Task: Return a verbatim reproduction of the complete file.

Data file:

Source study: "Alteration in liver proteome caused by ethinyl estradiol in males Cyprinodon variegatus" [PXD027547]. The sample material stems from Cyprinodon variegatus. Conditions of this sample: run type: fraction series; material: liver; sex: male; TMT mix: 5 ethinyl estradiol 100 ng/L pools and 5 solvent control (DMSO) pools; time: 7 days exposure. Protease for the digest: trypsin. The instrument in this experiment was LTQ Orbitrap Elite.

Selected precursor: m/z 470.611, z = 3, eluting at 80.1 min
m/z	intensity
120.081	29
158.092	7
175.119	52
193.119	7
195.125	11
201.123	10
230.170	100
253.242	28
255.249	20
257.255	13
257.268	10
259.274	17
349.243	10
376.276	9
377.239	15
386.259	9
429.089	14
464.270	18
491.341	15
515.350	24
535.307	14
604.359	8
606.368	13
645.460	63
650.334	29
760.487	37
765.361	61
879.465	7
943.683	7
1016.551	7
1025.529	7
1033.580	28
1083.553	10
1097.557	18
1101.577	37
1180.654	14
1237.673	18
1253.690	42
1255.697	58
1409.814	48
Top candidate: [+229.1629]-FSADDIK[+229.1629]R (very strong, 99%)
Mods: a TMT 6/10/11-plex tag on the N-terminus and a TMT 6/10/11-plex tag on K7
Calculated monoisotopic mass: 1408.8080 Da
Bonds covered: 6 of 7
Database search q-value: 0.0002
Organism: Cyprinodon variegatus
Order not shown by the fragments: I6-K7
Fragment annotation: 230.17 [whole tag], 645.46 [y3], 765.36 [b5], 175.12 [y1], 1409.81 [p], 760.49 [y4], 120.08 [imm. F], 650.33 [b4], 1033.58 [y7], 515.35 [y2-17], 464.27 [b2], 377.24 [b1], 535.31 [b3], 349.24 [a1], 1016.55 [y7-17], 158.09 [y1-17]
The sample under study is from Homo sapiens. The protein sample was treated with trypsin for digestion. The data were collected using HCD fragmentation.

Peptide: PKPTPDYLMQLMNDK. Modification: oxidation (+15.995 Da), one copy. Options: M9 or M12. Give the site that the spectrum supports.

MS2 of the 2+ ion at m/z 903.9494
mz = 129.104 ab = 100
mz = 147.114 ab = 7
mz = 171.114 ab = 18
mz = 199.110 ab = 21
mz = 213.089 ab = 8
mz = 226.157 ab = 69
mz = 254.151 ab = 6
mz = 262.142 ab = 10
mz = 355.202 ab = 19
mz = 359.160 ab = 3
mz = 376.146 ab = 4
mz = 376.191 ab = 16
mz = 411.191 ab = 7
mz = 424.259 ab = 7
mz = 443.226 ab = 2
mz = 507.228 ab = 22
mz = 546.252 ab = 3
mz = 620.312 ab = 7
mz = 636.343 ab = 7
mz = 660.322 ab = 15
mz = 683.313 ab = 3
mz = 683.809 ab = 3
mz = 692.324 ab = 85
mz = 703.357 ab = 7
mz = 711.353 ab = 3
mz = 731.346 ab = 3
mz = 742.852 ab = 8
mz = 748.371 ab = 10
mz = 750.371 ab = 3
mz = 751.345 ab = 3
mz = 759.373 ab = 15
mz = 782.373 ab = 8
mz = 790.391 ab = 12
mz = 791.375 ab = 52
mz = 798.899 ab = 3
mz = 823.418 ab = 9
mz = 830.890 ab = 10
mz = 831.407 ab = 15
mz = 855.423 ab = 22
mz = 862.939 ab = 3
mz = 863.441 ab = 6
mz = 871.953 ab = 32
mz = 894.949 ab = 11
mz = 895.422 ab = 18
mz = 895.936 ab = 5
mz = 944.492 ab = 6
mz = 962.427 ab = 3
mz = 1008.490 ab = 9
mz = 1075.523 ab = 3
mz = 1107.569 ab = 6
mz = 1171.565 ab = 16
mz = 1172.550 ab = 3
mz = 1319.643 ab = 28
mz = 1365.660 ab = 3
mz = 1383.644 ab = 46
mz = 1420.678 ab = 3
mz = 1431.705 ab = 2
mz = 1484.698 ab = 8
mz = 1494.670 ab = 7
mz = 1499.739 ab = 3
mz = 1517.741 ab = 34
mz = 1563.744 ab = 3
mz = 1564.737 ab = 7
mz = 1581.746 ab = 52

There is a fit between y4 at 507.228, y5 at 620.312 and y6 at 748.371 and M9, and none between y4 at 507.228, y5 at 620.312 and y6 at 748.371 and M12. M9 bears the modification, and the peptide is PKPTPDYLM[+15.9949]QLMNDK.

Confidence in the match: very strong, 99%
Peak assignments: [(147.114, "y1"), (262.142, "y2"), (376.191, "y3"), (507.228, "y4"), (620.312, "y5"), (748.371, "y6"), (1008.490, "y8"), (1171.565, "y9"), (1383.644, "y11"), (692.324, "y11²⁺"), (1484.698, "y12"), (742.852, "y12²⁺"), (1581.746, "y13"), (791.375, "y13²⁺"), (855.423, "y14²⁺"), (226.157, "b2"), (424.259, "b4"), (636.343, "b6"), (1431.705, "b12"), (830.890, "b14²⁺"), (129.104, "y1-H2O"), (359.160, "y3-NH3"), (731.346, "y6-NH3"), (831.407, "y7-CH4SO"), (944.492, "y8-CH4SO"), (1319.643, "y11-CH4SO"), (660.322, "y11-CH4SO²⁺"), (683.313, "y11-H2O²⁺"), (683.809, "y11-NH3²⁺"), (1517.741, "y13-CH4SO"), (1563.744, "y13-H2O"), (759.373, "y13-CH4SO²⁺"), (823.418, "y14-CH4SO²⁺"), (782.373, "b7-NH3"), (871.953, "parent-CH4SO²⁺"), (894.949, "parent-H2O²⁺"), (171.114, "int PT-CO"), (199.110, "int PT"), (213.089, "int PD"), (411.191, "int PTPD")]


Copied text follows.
Source study: "Alteration in liver proteome caused by ethinyl estradiol in males Cyprinodon variegatus" [PXD027547]. The sample material stems from Cyprinodon variegatus. Conditions of this sample: run type: fraction series; material: liver; sex: male; TMT mix: 5 ethinyl estradiol 100 ng/L pools and 5 solvent control (DMSO) pools; time: 7 days exposure. Protease for the digest: trypsin. The instrument in this experiment was LTQ Orbitrap Elite.

Selected precursor: m/z 470.611, z = 3, eluting at 80.1 min
m/z	intensity
120.081	29
158.092	7
175.119	52
193.119	7
195.125	11
201.123	10
230.170	100
253.242	28
255.249	20
257.255	13
257.268	10
259.274	17
349.243	10
376.276	9
377.239	15
386.259	9
429.089	14
464.270	18
491.341	15
515.350	24
535.307	14
604.359	8
606.368	13
645.460	63
650.334	29
760.487	37
765.361	61
879.465	7
943.683	7
1016.551	7
1025.529	7
1033.580	28
1083.553	10
1097.557	18
1101.577	37
1180.654	14
1237.673	18
1253.690	42
1255.697	58
1409.814	48
Top candidate: [+229.1629]-FSADDIK[+229.1629]R (very strong, 99%)
Mods: a TMT 6/10/11-plex tag on the N-terminus and a TMT 6/10/11-plex tag on K7
Calculated monoisotopic mass: 1408.8080 Da
Bonds covered: 6 of 7
Database search q-value: 0.0002
Organism: Cyprinodon variegatus
Order not shown by the fragments: I6-K7
Fragment annotation: 230.17 [whole tag], 645.46 [y3], 765.36 [b5], 175.12 [y1], 1409.81 [p], 760.49 [y4], 120.08 [imm. F], 650.33 [b4], 1033.58 [y7], 515.35 [y2-17], 464.27 [b2], 377.24 [b1], 535.31 [b3], 349.24 [a1], 1016.55 [y7-17], 158.09 [y1-17]
The sample under study is from Homo sapiens. The protein sample was treated with trypsin for digestion. The data were collected using HCD fragmentation.

Peptide: PKPTPDYLMQLMNDK. Modification: oxidation (+15.995 Da), one copy. Options: M9 or M12. Give the site that the spectrum supports.

MS2 of the 2+ ion at m/z 903.9494
mz = 129.104 ab = 100
mz = 147.114 ab = 7
mz = 171.114 ab = 18
mz = 199.110 ab = 21
mz = 213.089 ab = 8
mz = 226.157 ab = 69
mz = 254.151 ab = 6
mz = 262.142 ab = 10
mz = 355.202 ab = 19
mz = 359.160 ab = 3
mz = 376.146 ab = 4
mz = 376.191 ab = 16
mz = 411.191 ab = 7
mz = 424.259 ab = 7
mz = 443.226 ab = 2
mz = 507.228 ab = 22
mz = 546.252 ab = 3
mz = 620.312 ab = 7
mz = 636.343 ab = 7
mz = 660.322 ab = 15
mz = 683.313 ab = 3
mz = 683.809 ab = 3
mz = 692.324 ab = 85
mz = 703.357 ab = 7
mz = 711.353 ab = 3
mz = 731.346 ab = 3
mz = 742.852 ab = 8
mz = 748.371 ab = 10
mz = 750.371 ab = 3
mz = 751.345 ab = 3
mz = 759.373 ab = 15
mz = 782.373 ab = 8
mz = 790.391 ab = 12
mz = 791.375 ab = 52
mz = 798.899 ab = 3
mz = 823.418 ab = 9
mz = 830.890 ab = 10
mz = 831.407 ab = 15
mz = 855.423 ab = 22
mz = 862.939 ab = 3
mz = 863.441 ab = 6
mz = 871.953 ab = 32
mz = 894.949 ab = 11
mz = 895.422 ab = 18
mz = 895.936 ab = 5
mz = 944.492 ab = 6
mz = 962.427 ab = 3
mz = 1008.490 ab = 9
mz = 1075.523 ab = 3
mz = 1107.569 ab = 6
mz = 1171.565 ab = 16
mz = 1172.550 ab = 3
mz = 1319.643 ab = 28
mz = 1365.660 ab = 3
mz = 1383.644 ab = 46
mz = 1420.678 ab = 3
mz = 1431.705 ab = 2
mz = 1484.698 ab = 8
mz = 1494.670 ab = 7
mz = 1499.739 ab = 3
mz = 1517.741 ab = 34
mz = 1563.744 ab = 3
mz = 1564.737 ab = 7
mz = 1581.746 ab = 52

There is a fit between y4 at 507.228, y5 at 620.312 and y6 at 748.371 and M9, and none between y4 at 507.228, y5 at 620.312 and y6 at 748.371 and M12. M9 bears the modification, and the peptide is PKPTPDYLM[+15.9949]QLMNDK.

Confidence in the match: very strong, 99%
Peak assignments: [(147.114, "y1"), (262.142, "y2"), (376.191, "y3"), (507.228, "y4"), (620.312, "y5"), (748.371, "y6"), (1008.490, "y8"), (1171.565, "y9"), (1383.644, "y11"), (692.324, "y11²⁺"), (1484.698, "y12"), (742.852, "y12²⁺"), (1581.746, "y13"), (791.375, "y13²⁺"), (855.423, "y14²⁺"), (226.157, "b2"), (424.259, "b4"), (636.343, "b6"), (1431.705, "b12"), (830.890, "b14²⁺"), (129.104, "y1-H2O"), (359.160, "y3-NH3"), (731.346, "y6-NH3"), (831.407, "y7-CH4SO"), (944.492, "y8-CH4SO"), (1319.643, "y11-CH4SO"), (660.322, "y11-CH4SO²⁺"), (683.313, "y11-H2O²⁺"), (683.809, "y11-NH3²⁺"), (1517.741, "y13-CH4SO"), (1563.744, "y13-H2O"), (759.373, "y13-CH4SO²⁺"), (823.418, "y14-CH4SO²⁺"), (782.373, "b7-NH3"), (871.953, "parent-CH4SO²⁺"), (894.949, "parent-H2O²⁺"), (171.114, "int PT-CO"), (199.110, "int PT"), (213.089, "int PD"), (411.191, "int PTPD")]